Updated: Mar 26
It's been a rough year. Everyone I know has been rocked by loss, difficulty, challenges, illness, or the unexpected things that, when they show up, can be the final straw.
Our country has reeled from an attempted insurrection to terrible inflation while watching a war unfold in Ukraine with horrendous devastation. Countries around the world are fighting famine, disease, and worsening unrest. Neighbors are homeless or hungry or both and the epidemic of gun violence in the US claims lives on a daily basis.
It's been a rough year.
Things weren't all that great when the angel appeared to the shepherds on the night of Jesus' birth either. The Jewish people were under occupation by the Roman Empire and, if we go by Mary's Magnificat, there was a deep desire for justice and freedom in the land. Mary had her own rough year with twists and turns no one could have anticipated, culminating in giving birth far from her home with no kin other than Joseph to see her through her labor.
Into this uncertain, unstable context, an angel appeared in the night sky and cried out, "I am bringing you good news of great joy for all the people!" In our own uncertain, unstable context, we make that proclamation again,
"Good news, great joy, for all people!"
When was the last time you claimed joy, chose it in the face of all the reasons to crumple under despair, grabbed on to it and refused to let it go until it gave you a blessing? When was the last time you laughed so hard you cried (or had to run to the bathroom!)? When was the last time you celebrated with a friend, a loved one, a colleague or coworker and simply allowed joy for what was good and right in that moment to shine through?
I have heard people express guilt at choosing joy in the face of all the things that are bad, wrong, unjust, broken, and devastating. I have myself sometimes felt uncertain about finding things to laugh about and rejoice in when there is so much that breaks my heart all around me.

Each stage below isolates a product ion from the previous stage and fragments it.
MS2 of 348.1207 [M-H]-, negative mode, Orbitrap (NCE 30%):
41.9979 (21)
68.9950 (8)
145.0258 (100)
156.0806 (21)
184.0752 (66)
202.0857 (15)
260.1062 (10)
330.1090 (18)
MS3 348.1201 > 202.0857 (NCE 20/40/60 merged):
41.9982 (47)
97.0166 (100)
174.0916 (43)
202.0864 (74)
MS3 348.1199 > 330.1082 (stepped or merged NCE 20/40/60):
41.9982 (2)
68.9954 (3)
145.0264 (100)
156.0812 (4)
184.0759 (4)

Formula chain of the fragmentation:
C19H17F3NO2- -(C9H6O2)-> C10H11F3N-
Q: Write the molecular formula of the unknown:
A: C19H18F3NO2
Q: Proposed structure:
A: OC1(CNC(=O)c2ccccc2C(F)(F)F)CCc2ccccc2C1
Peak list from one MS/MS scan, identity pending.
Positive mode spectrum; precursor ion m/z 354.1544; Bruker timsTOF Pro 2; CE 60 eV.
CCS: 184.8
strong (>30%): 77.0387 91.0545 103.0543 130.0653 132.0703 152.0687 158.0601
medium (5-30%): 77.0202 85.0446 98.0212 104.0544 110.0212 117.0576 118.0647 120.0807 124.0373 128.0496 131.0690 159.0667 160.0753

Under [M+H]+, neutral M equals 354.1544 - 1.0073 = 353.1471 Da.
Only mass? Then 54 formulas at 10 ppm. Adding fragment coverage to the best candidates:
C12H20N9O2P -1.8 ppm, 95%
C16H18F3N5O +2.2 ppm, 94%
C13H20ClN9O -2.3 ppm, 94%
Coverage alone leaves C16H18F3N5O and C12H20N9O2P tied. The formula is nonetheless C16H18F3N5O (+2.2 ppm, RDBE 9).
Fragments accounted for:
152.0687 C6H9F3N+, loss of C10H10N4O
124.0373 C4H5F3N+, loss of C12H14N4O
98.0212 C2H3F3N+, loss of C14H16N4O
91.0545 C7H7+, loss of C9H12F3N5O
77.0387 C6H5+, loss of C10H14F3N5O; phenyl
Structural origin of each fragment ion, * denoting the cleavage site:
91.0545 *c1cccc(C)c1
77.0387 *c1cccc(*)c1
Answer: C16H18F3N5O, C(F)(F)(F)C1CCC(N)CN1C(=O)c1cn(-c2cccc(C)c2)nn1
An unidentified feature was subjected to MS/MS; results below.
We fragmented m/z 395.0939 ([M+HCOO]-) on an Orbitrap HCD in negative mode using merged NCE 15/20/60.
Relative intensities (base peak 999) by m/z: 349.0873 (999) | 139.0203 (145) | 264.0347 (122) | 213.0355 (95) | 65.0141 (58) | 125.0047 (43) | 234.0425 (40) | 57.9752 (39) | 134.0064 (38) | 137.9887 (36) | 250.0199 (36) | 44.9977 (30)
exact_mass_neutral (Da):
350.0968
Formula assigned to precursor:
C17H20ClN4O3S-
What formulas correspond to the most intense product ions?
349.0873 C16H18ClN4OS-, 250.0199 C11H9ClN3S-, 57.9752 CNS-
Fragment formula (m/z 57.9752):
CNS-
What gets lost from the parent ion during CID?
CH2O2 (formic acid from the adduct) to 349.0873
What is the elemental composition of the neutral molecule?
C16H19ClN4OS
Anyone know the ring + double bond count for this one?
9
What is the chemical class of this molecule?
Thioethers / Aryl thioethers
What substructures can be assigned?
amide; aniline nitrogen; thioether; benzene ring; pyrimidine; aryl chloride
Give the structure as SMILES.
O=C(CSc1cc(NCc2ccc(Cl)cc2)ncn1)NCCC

But this is where God breaks in to our world and our lives, in the midst of the times and places that are crashing over us like stormy seas. It is precisely when things are falling apart that the Spirit blows through and an angel cries out, "Good news, great joy, for all people!"
Black American poet Toi Derricotte gave us all a gift with the title of one of the poems in a series she called "The Telly Cycle."
"Joy is an act of resistance," she proclaimed.
Grabbing on to joy in times of grief or despair is a bold declaration, "I'm not giving in; I'm not giving up." Making room for joy in the midst of fighting against injustice and broken systems is a sure way to stay renewed, refreshed, and connected for the long haul. Even when voicing lamentation and loss, the hope of God's steadfast love and daily mercies point to the shining sliver of joy threading through.
Joy is an act of resistance. The angel proclaiming good news of great joy was announcing the incarnation of God's resistance to a world where people were treated as nothing more than commodities. Jesus' first miracle in the gospel of John, changing 120-180 gallons of water into fine wine, was an act of joyful resistance celebrating new relationships and the ties of community. Paul and Silas singing in their prison cell was an act of joyful resistance in the face of injustice and fear.
Sometimes we followers of Jesus forget that the angel announced good news of GREAT JOY. We forget that joy is woven through the Bible and joy is something God created us to experience. If we are going to be able to work together for the day when God's justice rolls down like streams of living water, if we are going to be repairers of the breach and restorers of streets to live in, if we are going to put our lives behind our prayer that "God's kingdom come on earth," we need joy on the journey. Joy in relationships, joy in small and large celebrations, joy in the fact that we engage in this work together as the body of Christ.
Your Presbytery staff decided to grab onto some joy as we close out this rough year. And so, for our staff Christmas gathering, we went axe throwing. Yes, you read that right. We flung axes at projected targets, whooping and shouting, laughing and encouraging, celebrating the solid thunks and bemoaning the clattering rebounds. Oh, we claimed some joy and went away refreshed.
How will you claim joy in this season, at the end of this year, as a new year dawns? How will you intentionally make space to laugh until you cry, or whoop and holler in celebration? How will you connect or reconnect with partners in this work and journey in moments of encouragement? Our hope for each of you, each of us, is that great joy will renew and refresh us all so that we can continue loving God and loving our neighbors, joyfully and faithfully.
Grace and Peace,